HMS Mars was a likely candidate for special commission because she was famous for several naval engagements.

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The 231/2in (60cm) length plank-on-frame model stood within a 23in x 2ft 4in x 101/4in (59 x 71 x 26cm) mahogany and ebony parquetry case, set against an oil-on-panel harbour scene. The finely carved and painted boxwood construction was inlaid with painted bone, the minutely detailed stern with HMS Mars inscribed on the transom, and brass cannon in the gun ports.

It was clear from the outset that it was outstanding and was conservatively estimated at £10,000-15,000. Two London dealers took the bidding from the start, leaving hopeful dealers from the US and private collectors stranded.

The eventual buyer, Laurence Langford, said: "I could see that this model was exceptional - otherwise I would not have paid that kind of price for it!"

He admitted that he had a couple of clients in mind - perhaps one of the international crew of private yacht owners who dominate the market - but added: "It's such a good model that I'd be happy to keep it."

Although it was not catalogued as such, Mr Langford was certain that it was a French prisoner-of-war rather than a Navy Board model, a gut feeling based on his view that "POW models have a quality, style and detail that is exquisite, a touch that you can recognise in the same way as you do the brushstroke on paintings. English Admiralty models of the same period are superb and very fine but not as delicate".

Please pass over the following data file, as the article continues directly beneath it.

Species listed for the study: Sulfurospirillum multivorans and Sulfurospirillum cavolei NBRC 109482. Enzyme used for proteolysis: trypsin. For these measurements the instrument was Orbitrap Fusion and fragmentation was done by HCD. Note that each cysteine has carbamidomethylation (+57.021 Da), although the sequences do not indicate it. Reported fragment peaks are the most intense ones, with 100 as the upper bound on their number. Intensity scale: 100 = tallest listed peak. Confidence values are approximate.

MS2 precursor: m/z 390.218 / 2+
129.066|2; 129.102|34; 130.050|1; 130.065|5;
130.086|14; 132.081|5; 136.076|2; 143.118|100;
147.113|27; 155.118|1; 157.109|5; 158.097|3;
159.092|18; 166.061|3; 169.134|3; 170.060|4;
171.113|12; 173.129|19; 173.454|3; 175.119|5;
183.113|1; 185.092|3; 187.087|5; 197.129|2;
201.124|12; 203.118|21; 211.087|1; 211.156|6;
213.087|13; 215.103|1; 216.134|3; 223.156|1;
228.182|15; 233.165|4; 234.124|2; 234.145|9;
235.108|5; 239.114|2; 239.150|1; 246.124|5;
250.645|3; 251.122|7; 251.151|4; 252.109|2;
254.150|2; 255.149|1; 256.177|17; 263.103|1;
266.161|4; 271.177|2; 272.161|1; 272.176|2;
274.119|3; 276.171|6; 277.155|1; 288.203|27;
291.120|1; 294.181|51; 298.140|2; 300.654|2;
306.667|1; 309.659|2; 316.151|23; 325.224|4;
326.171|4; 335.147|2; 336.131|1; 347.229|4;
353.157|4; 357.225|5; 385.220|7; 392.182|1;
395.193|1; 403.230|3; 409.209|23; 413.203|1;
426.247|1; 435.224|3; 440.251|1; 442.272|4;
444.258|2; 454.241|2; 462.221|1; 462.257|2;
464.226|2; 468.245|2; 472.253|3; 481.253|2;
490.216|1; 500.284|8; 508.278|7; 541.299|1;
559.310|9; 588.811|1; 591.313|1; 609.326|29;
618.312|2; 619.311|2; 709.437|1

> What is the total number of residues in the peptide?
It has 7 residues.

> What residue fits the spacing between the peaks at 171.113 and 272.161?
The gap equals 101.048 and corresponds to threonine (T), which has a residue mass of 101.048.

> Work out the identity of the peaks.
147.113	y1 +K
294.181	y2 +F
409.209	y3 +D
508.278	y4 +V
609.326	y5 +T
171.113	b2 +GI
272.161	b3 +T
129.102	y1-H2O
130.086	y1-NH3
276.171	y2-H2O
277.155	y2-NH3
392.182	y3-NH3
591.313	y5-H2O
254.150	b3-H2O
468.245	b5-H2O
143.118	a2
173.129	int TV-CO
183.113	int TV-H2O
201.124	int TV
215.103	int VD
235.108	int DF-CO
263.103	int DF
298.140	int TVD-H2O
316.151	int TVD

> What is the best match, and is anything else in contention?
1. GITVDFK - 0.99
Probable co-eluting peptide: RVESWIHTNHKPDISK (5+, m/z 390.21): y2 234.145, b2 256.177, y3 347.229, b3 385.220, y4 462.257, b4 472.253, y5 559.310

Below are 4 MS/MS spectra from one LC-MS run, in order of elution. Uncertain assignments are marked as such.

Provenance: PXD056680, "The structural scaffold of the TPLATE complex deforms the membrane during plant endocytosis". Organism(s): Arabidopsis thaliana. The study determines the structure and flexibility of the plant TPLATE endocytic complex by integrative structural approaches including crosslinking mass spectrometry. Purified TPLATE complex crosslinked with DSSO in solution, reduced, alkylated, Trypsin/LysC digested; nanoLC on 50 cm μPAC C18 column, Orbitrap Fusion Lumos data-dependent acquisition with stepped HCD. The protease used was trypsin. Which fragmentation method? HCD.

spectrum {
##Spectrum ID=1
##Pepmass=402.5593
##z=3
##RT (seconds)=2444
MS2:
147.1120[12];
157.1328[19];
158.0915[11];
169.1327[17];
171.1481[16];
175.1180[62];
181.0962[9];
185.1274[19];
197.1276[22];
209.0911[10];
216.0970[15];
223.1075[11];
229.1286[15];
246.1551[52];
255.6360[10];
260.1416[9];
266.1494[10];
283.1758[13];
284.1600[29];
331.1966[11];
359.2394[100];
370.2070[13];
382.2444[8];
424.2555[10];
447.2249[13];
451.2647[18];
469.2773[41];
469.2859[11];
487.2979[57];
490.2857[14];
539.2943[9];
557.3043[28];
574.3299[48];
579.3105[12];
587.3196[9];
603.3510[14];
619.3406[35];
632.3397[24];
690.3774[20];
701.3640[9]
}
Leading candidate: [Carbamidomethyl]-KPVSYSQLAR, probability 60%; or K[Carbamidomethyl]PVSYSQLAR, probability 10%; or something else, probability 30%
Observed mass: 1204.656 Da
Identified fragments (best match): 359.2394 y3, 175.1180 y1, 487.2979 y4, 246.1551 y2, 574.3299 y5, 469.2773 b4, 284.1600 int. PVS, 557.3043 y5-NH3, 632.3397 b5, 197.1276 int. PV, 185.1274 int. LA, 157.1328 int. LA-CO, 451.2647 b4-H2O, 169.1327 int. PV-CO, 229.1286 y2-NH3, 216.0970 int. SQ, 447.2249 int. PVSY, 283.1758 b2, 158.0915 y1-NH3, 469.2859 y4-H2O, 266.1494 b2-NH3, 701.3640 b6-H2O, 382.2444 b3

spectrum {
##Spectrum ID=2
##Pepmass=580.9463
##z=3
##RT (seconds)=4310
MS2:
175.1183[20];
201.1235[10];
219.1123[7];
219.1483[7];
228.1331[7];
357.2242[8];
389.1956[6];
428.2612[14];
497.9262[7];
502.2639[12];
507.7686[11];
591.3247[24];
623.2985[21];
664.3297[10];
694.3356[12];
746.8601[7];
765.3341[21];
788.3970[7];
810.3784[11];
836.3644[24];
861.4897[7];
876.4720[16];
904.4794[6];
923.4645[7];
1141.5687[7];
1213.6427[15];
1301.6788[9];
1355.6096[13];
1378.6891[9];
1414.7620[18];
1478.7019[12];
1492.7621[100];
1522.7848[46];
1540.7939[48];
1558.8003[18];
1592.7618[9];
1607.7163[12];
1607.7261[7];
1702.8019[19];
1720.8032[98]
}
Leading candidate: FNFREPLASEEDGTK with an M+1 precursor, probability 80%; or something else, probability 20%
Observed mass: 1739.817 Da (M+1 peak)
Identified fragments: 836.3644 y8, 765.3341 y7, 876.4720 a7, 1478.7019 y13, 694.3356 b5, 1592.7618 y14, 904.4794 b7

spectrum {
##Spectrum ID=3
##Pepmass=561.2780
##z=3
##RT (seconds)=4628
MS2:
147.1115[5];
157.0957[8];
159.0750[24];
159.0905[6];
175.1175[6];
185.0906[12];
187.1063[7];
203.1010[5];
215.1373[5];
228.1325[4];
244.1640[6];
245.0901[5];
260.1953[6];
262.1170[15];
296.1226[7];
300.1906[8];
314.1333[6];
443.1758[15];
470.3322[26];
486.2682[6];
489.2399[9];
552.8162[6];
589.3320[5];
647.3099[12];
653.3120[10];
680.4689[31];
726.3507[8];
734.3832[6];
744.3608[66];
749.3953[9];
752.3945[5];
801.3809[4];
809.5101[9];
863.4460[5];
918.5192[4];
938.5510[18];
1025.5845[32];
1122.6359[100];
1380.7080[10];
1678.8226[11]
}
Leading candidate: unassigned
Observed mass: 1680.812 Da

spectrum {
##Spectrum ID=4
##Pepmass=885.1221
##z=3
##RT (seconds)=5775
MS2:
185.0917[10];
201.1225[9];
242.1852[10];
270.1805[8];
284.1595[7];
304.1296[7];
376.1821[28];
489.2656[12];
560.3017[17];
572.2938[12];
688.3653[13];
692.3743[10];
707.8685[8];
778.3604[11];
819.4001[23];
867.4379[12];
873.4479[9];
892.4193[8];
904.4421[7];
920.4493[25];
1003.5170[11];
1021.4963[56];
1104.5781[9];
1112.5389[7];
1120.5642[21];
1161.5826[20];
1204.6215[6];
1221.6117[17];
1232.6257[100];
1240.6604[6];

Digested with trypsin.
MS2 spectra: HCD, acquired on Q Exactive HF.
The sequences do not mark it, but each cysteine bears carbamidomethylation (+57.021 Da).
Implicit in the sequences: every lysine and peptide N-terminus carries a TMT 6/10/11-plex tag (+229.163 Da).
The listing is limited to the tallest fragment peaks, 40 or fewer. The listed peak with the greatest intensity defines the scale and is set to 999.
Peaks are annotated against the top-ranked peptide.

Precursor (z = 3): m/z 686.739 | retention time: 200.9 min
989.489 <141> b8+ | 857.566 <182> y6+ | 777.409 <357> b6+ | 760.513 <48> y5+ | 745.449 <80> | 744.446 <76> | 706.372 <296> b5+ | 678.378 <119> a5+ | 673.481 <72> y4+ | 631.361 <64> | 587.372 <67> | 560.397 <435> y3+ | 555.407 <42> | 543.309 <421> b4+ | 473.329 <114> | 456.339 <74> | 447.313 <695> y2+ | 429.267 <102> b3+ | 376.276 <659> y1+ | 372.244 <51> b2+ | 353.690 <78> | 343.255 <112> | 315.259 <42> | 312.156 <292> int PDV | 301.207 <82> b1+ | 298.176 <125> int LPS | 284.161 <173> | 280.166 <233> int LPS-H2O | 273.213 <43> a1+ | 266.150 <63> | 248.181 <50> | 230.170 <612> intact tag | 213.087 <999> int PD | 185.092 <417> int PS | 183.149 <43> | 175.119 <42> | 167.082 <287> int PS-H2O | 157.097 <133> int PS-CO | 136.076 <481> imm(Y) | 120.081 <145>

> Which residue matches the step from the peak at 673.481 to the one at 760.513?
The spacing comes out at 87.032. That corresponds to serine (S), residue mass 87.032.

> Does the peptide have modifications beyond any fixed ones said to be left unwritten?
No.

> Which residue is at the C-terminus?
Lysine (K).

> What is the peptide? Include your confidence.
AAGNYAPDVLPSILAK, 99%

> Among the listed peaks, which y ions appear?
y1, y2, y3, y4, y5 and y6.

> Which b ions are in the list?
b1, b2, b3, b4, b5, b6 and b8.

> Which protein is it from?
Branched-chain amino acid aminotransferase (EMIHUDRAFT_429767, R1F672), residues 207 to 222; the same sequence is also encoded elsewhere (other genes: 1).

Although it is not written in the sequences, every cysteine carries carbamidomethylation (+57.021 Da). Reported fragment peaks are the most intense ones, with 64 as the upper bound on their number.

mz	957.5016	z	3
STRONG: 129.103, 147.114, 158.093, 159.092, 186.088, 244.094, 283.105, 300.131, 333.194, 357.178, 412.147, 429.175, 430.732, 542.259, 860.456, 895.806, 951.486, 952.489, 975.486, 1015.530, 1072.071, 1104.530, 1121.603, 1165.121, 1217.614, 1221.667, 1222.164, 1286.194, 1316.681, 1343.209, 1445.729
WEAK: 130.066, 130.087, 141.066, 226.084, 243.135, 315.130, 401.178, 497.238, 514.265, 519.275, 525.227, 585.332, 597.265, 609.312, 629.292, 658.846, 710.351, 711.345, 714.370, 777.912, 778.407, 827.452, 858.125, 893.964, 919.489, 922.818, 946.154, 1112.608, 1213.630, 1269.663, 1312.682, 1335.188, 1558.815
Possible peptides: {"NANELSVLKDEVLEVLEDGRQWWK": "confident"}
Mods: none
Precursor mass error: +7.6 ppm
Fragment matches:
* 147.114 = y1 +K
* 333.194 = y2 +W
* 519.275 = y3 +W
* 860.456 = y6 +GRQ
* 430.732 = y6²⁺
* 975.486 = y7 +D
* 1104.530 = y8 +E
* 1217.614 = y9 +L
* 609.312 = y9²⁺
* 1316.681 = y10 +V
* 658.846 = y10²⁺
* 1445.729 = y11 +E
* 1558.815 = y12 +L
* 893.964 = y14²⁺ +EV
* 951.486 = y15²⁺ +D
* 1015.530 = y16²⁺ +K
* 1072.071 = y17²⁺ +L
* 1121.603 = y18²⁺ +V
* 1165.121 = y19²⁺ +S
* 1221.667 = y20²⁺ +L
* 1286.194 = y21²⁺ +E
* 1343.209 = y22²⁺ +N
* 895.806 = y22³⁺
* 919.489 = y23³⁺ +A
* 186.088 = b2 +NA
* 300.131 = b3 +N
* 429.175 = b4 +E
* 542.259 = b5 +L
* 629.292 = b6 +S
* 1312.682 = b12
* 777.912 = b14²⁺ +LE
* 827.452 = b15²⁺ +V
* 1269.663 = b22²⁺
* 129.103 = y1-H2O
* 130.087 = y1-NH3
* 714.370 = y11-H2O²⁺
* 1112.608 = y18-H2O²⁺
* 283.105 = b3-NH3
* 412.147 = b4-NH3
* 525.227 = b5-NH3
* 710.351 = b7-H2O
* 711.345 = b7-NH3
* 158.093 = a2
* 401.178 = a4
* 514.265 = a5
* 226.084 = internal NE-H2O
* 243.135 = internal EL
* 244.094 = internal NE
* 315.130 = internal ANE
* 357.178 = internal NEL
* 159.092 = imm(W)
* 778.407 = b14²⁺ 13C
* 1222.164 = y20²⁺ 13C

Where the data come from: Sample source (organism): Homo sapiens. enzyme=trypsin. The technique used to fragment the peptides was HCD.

Admiralty or Navy Board ships' models were developed in the early 18th century in response to a 1716 Navy Board instruction to the Royal Shipyards to make detailed and accurate scale models (1:48). They were used to demonstrate vessels to the Lords of the Admiralty for approval, or to present to naval officers and dignitaries.

Prisoner-of-war models were built from salvaged materials for an entirely different market: the English gentry, who purchased display pieces from markets in the prison grounds or commissioned new models of particular ships.